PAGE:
Matt Swartz, NYSP, Ret. is a very modest man possessing extraordinary talent and drive. He offered to read this article in draft form and provide me with some feedback, and I am so grateful that he did so. I met Matt briefly and by chance while attending an LEO-only training session a few years ago given by FLETC DT Senior Instructor Charlie Moore, USMS, Ret. Matt is the subject of a chapter of Charles Remsberg’s fourth installment of the original Street Survival series published by Calibre Press, titled ‘Blood Lessons’, which was used in Police Academies to train new recruits. I am proud to know Matt, and now even more so for his contributions to this piece.


© Copyright 2017, tim boehlert w/matt swartz, NYSP, Ret.

FREE DOWNLOAD: Complacency vs rev4c.pdf

Complacency vs. Reality

I had a very interesting talk with my Sensei yesterday when discussing a book that we are working on. It will be about HIS Martial Arts, and his seminal contribution to Reality Based Training – Kapap.
While talking we were discussing how some Martial Artists have gotten a bit away from the reality of what they are ‘training for’ and teaching others as the truth.
He spoke for several minutes about the efficacy of their goal. He’s found a very sobering and straightforward way to open their eyes to what they might really face. It’s nothing like what they think it is or will be – it’s reality.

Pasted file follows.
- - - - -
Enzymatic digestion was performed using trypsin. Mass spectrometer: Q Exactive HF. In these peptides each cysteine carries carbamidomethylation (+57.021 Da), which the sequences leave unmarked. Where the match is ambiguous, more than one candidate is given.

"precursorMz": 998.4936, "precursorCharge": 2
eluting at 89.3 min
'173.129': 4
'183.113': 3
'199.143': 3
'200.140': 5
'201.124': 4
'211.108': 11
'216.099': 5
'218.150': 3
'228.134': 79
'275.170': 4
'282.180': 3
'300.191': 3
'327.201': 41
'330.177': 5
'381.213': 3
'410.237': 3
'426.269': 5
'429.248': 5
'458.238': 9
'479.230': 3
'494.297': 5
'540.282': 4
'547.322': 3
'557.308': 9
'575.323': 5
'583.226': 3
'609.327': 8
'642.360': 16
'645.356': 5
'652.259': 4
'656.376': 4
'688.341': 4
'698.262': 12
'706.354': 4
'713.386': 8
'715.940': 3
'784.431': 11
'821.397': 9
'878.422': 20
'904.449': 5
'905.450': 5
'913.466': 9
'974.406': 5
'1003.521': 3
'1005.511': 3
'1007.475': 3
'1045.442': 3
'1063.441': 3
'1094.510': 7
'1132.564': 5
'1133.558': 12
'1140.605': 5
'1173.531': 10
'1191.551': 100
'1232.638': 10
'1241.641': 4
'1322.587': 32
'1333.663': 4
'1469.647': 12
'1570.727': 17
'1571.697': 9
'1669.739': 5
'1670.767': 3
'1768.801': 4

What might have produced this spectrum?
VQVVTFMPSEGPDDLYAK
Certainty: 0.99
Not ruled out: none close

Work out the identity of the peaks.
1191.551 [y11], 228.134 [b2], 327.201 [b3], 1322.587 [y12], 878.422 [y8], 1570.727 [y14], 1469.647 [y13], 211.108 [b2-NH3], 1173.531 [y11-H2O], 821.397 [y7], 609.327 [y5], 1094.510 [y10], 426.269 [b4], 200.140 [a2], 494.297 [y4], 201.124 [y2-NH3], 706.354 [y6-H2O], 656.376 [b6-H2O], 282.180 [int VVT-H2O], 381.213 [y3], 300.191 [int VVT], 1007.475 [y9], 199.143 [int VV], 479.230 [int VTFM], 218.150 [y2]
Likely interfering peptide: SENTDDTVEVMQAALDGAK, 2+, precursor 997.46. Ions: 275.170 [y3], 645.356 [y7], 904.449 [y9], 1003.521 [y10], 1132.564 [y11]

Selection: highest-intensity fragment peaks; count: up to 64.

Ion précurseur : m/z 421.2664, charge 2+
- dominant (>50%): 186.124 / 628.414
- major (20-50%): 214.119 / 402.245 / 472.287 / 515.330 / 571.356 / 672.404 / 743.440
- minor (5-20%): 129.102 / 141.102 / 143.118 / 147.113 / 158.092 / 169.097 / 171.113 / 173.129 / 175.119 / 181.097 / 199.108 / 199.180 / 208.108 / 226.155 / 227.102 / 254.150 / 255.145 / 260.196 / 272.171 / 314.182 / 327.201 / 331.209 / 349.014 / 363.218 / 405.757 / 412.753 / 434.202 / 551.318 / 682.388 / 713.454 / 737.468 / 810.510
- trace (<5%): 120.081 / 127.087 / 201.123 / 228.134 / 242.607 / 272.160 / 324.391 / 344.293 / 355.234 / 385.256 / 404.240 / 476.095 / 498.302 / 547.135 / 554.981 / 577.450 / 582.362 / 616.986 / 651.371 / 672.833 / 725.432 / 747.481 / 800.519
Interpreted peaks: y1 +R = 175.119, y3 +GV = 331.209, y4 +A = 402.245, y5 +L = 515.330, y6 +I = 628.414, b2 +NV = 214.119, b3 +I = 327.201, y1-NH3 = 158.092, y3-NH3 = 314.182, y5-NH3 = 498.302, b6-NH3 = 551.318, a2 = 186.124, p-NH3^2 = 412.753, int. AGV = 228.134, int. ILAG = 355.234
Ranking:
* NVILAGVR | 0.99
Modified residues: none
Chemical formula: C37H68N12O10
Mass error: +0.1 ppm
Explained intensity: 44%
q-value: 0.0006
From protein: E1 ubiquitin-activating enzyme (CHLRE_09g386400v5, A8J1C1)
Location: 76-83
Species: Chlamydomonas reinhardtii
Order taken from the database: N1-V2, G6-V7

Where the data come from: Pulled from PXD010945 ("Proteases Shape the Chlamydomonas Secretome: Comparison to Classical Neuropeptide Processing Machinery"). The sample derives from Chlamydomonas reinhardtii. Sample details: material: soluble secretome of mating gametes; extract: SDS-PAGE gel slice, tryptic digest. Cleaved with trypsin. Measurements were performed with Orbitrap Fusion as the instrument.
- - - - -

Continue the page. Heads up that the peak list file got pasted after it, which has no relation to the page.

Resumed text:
His solution got me to thinking and I asked, “do you think that they’ve become to comfortable working with willing uke’s and the safe ‘sport’ rules adhered to in their training in their home Dojo’s, and the rules generally extended to visiting ‘teachers?’
Yes, exactly.
There’s nothing more sobering than seeing what the realities are of ‘your art’ when used in the capable hands of an untrained assailant – one that doesn’t follow the rules that you follow. The reality is that you don’t need to be an expert to prevail – it’s proven that un-trained people are every bit as capable or more so – because they don’t follow the rules.
Of course, this is nothing new, but over the last 9 years that I have been re-involved with MA, I had a gut feeling based on my reality -dealing with non-compliant types on a daily basis.

I may write an article to speak to this. Not to offend anyone, but to make those that continue to delude themselves stop and think. Think hard.


The finished and complete article has been published in three installments at CRGI:

I had the able assistance of Matt Swartz in finishing and polishing these ideas off. Matt is a retired NYSP officer, whom I’ve had the pleasure of training with – both he and his wife Carla. Both good people and proud to know them both.